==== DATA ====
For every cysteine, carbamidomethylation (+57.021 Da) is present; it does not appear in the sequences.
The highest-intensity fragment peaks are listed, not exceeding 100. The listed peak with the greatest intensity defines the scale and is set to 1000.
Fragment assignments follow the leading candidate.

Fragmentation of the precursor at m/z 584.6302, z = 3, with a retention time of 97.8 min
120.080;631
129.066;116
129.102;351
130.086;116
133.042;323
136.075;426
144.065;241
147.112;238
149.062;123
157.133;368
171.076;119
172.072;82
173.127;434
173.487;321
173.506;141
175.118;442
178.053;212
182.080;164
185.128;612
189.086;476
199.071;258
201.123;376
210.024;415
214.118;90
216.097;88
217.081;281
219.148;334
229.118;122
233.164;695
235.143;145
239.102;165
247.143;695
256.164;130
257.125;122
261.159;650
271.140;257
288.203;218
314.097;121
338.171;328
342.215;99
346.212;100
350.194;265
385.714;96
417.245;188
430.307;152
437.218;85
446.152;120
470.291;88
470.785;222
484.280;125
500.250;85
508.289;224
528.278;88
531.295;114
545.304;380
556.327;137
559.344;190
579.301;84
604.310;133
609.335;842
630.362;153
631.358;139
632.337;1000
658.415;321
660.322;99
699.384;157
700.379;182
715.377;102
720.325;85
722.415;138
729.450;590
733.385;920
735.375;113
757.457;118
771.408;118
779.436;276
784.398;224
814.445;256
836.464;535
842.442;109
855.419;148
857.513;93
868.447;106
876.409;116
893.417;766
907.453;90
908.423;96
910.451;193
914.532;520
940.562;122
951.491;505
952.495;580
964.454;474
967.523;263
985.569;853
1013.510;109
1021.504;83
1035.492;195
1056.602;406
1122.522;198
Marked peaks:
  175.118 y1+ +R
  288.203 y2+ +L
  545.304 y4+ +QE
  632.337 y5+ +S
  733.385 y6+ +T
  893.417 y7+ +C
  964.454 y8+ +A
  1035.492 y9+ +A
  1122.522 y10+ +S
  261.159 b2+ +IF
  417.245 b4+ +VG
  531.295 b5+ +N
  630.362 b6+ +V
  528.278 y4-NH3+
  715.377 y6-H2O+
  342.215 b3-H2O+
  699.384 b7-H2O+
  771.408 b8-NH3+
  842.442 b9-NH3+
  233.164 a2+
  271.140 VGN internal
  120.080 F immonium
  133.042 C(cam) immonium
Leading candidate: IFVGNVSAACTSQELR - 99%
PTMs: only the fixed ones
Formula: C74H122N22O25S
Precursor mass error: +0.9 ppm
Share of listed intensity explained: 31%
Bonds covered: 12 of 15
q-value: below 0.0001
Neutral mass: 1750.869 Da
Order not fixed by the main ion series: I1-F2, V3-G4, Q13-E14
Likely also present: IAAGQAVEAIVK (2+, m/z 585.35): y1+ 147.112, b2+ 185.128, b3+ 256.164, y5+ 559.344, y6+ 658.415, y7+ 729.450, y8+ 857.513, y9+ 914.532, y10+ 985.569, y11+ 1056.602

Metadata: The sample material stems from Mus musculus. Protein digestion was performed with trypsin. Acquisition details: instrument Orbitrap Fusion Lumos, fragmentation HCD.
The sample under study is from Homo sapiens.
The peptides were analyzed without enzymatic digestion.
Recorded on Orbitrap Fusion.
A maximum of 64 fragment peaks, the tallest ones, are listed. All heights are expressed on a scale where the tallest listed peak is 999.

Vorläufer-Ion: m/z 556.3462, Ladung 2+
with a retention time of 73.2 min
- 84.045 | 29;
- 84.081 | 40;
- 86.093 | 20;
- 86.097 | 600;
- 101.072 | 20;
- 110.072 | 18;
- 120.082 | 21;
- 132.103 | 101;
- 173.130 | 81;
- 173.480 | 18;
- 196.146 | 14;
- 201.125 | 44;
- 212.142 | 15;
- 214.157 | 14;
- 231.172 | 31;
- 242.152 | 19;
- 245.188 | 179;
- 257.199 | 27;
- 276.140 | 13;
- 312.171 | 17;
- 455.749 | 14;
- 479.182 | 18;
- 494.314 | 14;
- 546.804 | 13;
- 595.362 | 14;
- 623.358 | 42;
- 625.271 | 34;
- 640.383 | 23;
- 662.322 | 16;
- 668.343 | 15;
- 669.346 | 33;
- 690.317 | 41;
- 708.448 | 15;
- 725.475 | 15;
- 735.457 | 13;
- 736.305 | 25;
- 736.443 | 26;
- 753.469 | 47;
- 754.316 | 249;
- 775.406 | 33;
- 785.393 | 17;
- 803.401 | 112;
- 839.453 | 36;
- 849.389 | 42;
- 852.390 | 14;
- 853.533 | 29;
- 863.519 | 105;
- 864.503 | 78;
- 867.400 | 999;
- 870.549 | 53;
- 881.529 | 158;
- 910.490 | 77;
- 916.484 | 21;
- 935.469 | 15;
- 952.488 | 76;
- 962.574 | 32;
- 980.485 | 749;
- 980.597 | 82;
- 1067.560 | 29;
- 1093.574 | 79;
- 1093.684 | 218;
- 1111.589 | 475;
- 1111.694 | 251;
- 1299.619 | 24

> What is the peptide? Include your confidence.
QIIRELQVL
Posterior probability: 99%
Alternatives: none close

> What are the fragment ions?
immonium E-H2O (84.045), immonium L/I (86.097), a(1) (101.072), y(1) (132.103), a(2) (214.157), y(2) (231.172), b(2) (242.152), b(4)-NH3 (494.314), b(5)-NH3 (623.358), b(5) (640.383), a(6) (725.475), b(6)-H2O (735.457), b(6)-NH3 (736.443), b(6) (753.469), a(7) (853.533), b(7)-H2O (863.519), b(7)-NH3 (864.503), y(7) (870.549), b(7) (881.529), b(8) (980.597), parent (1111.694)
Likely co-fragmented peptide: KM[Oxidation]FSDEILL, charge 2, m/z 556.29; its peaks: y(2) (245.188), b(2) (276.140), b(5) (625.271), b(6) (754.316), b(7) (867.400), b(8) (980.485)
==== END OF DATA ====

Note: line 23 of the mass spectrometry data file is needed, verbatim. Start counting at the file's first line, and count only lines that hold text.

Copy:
185.128;612